Parenting, the first and last great leadership opportunity. Without any research, I am positive that there are a million blogs dedicated to the subject, probably many many more millions of memes, tweets and Facebook updates. Cute. Life experience though teaches me that most parents are just trying to survive the experience. So to protect the innocent, let’s assume that this blog is NOT about my children.
Ok, dammit, it kinda is…
“Hey boys, feel free to not read any further. Or go ahead and do, it’s your call, cause you were there for our life and leadership convo, so here’s my recap.”
The other night, after a few weeks of my boys getting off track with some selective behaviors and expectations, I felt like it was time to re-group. We’ve all been there as parents… right?! We’ve all had those moments when we can sense our kids are getting derailed, then scratch our heads and wonder, “how exactly is it that my children can’t seem to get in line with such basics like doing their homework on their own, completing some chores on their own or even taking a shower on their own. By on their own, yes, I am implying that I don’t believe I should be needed on a daily level at their ages (11, 13, 15) to act as their constant chaperone and resident craggy old nag in order to stay the course on things that they have been taught since birth (OK, since the age of 6, since technically I didn’t have a lot of teaching for them at the ages of 2 and 3 years old when it came to homework, chores and the like).
First it began with a little group project. I have installed a nifty and quite sizable boardroom-styled whiteboard in my kitchen/dinning room area. (Why? That’s for another blog.) In the center I drew a hand little sketch of our house, the 4 of us men and our dog Chuck. I then made five sections with the following titles and gave them a basic description of each (verbally):
Responsibilities – Things that you “own” and should be taking care of on your own.
Expectations – The quality and standards you have been taught.
Dreams – For your life; Where do you want to go and what do you want to accomplish?
The Basics – What I am legally required to provide for you as my children.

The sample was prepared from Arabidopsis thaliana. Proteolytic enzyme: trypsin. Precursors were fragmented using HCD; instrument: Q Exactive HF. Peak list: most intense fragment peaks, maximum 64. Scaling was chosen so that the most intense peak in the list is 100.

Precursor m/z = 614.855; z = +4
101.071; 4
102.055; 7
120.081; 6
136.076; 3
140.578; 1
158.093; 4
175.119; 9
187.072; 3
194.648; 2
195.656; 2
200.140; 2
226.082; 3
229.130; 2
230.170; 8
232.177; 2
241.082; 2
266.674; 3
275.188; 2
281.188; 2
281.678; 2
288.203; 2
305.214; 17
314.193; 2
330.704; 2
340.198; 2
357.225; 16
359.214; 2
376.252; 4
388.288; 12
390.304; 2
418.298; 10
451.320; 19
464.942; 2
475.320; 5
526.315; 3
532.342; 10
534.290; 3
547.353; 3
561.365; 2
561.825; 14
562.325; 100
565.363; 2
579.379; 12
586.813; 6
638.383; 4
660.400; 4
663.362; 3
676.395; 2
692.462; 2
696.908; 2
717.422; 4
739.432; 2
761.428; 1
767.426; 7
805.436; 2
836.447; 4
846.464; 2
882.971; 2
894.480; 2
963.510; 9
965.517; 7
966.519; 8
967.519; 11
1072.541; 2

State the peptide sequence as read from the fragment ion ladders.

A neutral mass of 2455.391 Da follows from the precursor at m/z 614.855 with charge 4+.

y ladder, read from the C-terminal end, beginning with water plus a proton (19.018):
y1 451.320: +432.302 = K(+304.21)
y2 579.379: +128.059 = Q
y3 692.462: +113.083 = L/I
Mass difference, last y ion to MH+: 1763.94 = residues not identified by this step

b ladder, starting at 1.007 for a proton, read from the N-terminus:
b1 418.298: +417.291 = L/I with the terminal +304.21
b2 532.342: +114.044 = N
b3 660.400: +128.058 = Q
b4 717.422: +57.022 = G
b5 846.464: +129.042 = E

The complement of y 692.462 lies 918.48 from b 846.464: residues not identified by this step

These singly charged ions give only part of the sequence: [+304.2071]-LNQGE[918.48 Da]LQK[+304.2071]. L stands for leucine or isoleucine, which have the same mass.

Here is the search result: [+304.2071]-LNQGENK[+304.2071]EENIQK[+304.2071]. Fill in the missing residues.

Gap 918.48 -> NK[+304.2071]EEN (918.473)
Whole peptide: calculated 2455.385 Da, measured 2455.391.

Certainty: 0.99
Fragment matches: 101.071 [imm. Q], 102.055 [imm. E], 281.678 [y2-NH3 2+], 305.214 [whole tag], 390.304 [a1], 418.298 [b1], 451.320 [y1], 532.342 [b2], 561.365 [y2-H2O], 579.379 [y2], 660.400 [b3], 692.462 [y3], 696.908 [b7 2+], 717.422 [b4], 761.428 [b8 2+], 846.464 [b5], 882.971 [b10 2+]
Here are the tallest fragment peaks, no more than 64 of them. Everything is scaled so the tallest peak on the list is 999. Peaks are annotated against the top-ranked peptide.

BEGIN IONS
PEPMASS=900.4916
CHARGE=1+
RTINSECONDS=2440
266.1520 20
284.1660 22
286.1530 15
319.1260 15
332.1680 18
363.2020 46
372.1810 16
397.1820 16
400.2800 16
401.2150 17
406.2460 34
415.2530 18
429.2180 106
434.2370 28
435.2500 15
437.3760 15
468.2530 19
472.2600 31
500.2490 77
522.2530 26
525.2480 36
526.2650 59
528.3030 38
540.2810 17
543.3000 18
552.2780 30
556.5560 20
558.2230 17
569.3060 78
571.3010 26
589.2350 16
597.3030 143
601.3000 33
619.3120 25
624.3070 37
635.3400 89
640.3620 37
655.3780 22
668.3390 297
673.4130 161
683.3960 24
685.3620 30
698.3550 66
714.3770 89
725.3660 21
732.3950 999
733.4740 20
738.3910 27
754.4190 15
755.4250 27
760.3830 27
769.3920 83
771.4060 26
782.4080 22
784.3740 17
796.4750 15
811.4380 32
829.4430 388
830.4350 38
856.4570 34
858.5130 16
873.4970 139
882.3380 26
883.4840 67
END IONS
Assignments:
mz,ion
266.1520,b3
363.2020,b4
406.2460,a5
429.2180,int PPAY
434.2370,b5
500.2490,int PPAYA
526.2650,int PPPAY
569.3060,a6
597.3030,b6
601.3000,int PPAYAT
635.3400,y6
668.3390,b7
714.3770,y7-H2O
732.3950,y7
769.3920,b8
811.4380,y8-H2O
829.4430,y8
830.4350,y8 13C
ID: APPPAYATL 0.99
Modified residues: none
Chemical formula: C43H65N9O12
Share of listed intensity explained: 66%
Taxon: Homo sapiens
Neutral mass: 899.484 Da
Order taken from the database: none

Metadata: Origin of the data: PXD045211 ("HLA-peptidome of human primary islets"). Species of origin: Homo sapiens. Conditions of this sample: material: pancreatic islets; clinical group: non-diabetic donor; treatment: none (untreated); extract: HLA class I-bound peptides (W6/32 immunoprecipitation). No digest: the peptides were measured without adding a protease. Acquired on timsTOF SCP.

Extras – Anything you have or get to do because you are my children, because I love you and I want awesomeness for you.
You see, I don’t actually enjoy being an ogre or an ass, neither as a parent or as a human being. To my core, I try my best to be a teacher. I love teaching. I hate “enforcing”. When someone is struggling in their job or in their life, I tend to lean heavily towards “maybe what that person needs is a bit of coaching, perspective and encouragement”. I mean really, who as a parent enjoys being the bad guy, the enforcer, the grounder and the police? None of us. And I for one certainly didn’t want to slip into this pitiful while I was feeling a bit like each one of my kids needed a “tune up”. So, I rounded up some grub, pulled up 4 bar top stools to the kitchen counter and began our “manhood” session. With each category I gave an example of what I meant. “Do your homework” under Responsibilities. “Get A’s & B’s” under Expectations. “Go to college” in the dream section. “Electronics” within the Extras category. And of course, “Food” being a Basic. From there, I encouraged them ontheir way to getting markers for the board and to begin filling in the categories. I instructed the boys to jointly list 5-10 items in each section and then to come find me when they were done.
After about 10 minutes of brotherly bonding they announced proudly that they thought they were done. To my wild dismay they were in fact very done with the first leg of the the evening’s program. “Wow” actually escaped my mouth. I was slightly impressed both with them and in myself as a teacher / father up to this point in their finite lives. They had retained what I had been teaching! What ensued next was one of a handful of utterly fulfilling times as a parent I have ever experienced. Surprising right? To me it was.